Comments and Reviews

Following the tradition of Ronald Searle

Joe Rosenblatt may not be a mainstream artist, but his art is in the mainstream in all the important ways. It is above all about life, lust and love and is stamped with the most human quality of all—the ability to provoke laughter. Following the tradition of Ronald Searle, the satirist, Rosenblatt pokes fun at society, at the vanities we indulge in, and draws a world that is a web of human-animal connections.”

Nancy Baele, Art Review, The Ottawa Citizen, May 14, 1983 – reviewing Rosenblatt’s solo exhibition at Den – Art Gallery in Ottawa

Mythology and folklore with fecundity

Rosenblatt’s poetry and drawings are full of natural things: ants, beetles, dragonflies, birds, bees, pigs, cats, frogs , fish, lampreys, trees, horses, caterpillars, and serpents among other things, including humans, and some metamorphosed ‘ unnatural ‘ things. A surprising number of these natural things are linked traditionally to mythology and folklore with fecundity: in the Mosaic myth: God blessed them, saying , Be fruitful and multiply . . . ( Genesis1:22) .”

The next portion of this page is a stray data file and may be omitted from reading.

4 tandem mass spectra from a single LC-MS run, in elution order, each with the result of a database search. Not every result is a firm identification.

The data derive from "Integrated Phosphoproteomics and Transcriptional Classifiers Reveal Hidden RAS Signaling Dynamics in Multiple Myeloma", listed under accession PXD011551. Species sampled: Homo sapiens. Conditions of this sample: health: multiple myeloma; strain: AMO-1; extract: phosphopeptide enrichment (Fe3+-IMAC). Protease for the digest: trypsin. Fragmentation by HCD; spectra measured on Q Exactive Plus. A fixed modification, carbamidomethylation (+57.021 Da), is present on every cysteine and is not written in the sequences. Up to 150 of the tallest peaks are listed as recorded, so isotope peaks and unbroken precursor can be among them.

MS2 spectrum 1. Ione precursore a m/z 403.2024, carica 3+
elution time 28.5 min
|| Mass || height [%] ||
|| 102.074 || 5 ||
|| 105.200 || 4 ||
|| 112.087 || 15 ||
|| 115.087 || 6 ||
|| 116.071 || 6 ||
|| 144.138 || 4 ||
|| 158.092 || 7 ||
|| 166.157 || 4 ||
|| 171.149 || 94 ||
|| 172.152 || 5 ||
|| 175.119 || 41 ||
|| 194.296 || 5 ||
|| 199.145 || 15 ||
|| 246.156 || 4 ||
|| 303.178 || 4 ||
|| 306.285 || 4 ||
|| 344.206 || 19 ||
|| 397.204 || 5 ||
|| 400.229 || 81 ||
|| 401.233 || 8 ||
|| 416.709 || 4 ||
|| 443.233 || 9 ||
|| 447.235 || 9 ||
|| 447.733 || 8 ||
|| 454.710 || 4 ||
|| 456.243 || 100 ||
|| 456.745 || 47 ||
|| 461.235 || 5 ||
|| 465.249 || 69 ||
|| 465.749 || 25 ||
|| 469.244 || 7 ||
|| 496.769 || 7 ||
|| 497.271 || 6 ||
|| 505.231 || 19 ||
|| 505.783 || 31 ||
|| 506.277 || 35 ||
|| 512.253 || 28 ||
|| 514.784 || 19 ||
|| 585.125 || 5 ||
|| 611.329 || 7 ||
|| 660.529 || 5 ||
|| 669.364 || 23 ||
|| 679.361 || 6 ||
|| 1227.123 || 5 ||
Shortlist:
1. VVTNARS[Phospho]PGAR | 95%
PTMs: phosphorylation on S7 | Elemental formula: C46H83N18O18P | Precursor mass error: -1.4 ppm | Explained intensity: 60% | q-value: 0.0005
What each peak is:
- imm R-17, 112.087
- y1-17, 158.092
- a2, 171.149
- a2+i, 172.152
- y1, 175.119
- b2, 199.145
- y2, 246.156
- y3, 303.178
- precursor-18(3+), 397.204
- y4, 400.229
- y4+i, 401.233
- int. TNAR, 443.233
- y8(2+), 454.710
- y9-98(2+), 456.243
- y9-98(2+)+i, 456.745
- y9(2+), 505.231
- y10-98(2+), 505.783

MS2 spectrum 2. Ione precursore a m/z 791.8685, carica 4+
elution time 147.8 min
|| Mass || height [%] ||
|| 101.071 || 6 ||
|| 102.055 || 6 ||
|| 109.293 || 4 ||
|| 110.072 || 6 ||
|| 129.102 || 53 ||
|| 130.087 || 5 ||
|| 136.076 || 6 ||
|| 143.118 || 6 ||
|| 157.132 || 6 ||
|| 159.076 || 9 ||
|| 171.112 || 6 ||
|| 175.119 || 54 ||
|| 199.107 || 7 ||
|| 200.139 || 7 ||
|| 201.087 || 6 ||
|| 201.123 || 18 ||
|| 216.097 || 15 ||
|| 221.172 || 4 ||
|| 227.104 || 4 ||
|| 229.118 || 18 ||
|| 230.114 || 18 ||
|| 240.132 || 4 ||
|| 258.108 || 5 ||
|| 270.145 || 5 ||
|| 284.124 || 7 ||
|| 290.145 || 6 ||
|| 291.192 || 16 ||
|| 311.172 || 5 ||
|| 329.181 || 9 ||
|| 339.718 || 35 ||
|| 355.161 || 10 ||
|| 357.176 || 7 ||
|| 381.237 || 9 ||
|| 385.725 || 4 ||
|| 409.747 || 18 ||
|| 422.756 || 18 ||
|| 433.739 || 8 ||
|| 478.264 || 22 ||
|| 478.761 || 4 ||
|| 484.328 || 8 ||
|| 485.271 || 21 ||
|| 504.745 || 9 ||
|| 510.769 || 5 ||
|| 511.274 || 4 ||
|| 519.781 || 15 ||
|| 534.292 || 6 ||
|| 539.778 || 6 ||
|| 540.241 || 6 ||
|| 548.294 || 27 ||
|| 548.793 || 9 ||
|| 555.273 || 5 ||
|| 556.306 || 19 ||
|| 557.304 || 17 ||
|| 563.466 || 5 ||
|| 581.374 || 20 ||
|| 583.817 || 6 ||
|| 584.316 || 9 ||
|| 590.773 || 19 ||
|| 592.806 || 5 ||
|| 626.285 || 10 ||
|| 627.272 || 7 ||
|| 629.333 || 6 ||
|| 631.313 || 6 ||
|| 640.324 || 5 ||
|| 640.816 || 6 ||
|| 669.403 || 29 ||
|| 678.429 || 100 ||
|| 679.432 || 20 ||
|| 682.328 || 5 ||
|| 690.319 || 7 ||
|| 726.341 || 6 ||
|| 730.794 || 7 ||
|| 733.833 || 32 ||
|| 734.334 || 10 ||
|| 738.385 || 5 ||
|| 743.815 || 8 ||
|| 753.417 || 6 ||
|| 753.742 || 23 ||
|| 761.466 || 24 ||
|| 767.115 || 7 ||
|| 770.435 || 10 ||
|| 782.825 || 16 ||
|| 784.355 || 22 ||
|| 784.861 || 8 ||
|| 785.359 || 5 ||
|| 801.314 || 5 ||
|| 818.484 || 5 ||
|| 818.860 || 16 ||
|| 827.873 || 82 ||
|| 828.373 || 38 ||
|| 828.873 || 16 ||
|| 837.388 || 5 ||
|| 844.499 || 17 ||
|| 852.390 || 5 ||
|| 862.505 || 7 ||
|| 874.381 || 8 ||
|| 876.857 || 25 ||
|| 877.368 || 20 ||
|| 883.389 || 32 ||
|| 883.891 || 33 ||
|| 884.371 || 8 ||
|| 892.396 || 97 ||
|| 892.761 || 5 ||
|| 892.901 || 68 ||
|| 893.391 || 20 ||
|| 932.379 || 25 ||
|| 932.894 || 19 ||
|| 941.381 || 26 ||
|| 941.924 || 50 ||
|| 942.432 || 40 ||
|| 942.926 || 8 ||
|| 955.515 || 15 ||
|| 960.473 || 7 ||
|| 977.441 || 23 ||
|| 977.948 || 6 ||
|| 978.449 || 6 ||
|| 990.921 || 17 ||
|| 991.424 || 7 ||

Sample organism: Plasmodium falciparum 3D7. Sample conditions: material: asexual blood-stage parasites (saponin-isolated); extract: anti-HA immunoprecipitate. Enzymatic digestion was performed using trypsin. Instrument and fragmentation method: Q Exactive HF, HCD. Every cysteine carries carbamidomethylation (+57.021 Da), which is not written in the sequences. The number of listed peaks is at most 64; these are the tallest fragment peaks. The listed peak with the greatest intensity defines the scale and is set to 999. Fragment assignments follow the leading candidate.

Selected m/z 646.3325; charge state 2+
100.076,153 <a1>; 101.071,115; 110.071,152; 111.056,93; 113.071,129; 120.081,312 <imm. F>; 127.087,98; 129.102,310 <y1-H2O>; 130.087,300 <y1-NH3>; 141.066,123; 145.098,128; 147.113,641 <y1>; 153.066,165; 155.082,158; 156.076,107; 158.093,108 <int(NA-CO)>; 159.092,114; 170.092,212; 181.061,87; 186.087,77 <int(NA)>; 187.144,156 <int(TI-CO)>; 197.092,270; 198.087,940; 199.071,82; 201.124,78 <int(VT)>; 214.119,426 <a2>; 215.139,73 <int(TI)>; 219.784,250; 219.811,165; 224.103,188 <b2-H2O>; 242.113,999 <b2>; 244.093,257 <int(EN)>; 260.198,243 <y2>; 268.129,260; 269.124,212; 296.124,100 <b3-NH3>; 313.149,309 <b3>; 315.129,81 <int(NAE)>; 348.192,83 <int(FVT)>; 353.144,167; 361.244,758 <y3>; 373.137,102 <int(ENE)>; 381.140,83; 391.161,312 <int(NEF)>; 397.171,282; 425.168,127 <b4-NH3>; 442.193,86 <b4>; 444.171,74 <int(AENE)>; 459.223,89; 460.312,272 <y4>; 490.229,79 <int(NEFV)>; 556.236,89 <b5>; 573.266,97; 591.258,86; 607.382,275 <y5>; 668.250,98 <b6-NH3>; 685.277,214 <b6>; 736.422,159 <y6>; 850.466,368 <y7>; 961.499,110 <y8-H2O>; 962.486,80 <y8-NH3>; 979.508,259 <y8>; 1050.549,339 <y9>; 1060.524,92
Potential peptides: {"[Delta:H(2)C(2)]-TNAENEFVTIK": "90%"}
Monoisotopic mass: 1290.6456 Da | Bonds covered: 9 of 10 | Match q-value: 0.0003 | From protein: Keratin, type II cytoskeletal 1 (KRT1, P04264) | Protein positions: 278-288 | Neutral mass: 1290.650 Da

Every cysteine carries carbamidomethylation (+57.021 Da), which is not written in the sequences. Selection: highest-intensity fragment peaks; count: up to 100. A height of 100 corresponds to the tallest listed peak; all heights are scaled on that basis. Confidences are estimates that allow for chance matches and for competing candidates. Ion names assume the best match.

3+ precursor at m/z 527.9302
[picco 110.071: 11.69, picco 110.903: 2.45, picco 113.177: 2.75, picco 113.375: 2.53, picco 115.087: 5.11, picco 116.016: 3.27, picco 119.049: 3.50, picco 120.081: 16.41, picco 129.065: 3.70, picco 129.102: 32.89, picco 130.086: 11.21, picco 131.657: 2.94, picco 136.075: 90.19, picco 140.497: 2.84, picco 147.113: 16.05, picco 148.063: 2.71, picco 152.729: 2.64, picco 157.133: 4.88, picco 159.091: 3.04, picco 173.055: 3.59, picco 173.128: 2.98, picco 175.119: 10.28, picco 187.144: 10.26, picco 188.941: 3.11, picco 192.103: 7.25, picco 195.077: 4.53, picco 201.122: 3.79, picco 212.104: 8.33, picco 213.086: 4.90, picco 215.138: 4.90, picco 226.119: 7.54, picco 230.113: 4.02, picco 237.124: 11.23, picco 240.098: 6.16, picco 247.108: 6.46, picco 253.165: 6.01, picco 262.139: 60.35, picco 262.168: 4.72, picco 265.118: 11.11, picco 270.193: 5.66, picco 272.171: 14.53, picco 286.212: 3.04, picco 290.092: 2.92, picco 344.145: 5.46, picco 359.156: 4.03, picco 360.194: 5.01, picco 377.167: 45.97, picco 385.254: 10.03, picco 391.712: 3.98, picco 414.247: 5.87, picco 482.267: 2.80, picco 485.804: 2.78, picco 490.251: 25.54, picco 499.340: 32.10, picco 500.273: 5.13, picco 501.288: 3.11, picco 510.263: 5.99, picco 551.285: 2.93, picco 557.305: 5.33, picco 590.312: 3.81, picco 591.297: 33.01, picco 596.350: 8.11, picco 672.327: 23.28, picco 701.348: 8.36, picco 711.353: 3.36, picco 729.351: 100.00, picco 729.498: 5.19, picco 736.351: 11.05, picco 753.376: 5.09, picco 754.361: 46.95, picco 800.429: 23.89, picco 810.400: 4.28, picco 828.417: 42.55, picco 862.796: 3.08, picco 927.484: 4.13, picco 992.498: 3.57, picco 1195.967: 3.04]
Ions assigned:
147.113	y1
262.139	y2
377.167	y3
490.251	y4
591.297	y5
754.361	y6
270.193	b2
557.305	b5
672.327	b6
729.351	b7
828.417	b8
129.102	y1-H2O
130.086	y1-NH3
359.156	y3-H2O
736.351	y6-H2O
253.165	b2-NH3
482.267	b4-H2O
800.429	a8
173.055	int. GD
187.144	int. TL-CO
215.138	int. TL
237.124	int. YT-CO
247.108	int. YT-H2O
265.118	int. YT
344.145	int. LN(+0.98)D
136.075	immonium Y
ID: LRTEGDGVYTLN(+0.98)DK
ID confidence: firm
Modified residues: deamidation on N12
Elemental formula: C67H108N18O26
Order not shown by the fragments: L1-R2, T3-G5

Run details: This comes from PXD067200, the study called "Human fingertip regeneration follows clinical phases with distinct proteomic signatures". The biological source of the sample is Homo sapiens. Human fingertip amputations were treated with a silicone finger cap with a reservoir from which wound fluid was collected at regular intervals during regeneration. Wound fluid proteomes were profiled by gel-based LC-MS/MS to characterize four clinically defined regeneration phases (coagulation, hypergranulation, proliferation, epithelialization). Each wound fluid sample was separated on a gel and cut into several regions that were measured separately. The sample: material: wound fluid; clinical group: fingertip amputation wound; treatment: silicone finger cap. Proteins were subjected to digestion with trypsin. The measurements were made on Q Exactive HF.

Forward by Prof. Michael Bell to The Voluptuous Gardener

Dangerous trek through the underbrush

It’s hardly surprising that Rosenblatt’s latest collection of animal paintings conveys the same ferocity and unapologetic sneakiness.

First off, it’s hard enough just to find the grasping little monsters inside Rosenblatt’s heaping mounds of paint. Fist-sized cow patties of unmixed paint are smashed onto the canvas in rough clusters, turning each painting into a kind of blurry, dangerous trek through the underbrush (or coral reef, or leafy tree top). The nominal subjects of the works – birds, cats, fish – are indistinct from their mucky surroundings, which is the whole point. Animals, Rosenblatt posits, are not of our world, but of a more febrile one, a world where sense and action and identity are indistinct.